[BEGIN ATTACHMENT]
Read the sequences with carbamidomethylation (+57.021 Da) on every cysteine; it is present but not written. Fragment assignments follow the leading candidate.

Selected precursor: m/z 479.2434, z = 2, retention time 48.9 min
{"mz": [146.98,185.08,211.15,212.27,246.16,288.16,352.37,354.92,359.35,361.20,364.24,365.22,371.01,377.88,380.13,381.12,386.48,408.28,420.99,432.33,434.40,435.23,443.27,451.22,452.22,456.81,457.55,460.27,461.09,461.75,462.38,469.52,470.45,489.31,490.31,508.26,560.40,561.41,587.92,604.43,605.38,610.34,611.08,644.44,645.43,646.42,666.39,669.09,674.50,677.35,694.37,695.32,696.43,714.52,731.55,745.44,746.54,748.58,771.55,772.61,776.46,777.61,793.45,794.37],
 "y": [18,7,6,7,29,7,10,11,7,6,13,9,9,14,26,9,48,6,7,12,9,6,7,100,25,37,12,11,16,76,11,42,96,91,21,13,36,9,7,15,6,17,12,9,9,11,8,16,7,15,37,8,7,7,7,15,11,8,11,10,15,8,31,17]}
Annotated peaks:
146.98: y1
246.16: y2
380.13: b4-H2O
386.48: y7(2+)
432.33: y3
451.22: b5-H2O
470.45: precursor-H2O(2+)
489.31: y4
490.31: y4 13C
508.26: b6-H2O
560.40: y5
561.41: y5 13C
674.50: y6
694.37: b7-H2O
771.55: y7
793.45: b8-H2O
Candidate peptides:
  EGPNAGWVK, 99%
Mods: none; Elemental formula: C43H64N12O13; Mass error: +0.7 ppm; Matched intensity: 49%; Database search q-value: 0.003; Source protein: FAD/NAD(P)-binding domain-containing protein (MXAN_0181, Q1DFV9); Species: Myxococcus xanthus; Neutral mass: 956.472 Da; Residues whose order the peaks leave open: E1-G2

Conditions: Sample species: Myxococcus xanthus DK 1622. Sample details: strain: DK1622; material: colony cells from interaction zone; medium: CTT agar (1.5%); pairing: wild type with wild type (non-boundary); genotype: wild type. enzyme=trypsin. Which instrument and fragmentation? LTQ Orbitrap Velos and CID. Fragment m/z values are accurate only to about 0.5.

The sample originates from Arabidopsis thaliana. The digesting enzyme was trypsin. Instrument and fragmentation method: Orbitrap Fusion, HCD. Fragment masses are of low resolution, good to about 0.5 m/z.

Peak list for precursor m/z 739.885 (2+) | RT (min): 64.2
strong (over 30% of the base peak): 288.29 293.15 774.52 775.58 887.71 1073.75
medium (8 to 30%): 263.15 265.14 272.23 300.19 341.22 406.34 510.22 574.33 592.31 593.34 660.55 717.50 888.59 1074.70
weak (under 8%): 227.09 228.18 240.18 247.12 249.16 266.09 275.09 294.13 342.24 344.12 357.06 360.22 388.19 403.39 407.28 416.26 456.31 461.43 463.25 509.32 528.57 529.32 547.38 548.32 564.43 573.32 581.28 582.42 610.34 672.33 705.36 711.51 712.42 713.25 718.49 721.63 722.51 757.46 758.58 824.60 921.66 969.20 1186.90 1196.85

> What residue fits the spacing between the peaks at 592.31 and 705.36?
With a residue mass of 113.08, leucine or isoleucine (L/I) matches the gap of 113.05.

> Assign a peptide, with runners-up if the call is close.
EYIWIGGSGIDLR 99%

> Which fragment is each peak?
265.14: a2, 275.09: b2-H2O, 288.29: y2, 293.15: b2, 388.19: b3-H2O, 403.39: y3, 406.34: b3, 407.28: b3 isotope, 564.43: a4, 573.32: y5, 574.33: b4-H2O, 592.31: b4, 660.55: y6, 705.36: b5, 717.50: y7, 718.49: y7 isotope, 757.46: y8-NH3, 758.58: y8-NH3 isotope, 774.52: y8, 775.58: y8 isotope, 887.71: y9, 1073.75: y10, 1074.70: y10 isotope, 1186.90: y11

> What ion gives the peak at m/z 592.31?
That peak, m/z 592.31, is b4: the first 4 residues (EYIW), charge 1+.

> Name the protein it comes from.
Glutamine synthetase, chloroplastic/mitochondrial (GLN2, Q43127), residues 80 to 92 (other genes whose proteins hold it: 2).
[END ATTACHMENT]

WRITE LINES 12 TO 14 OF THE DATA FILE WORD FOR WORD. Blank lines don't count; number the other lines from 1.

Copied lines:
470.45: precursor-H2O(2+)
489.31: y4
490.31: y4 13C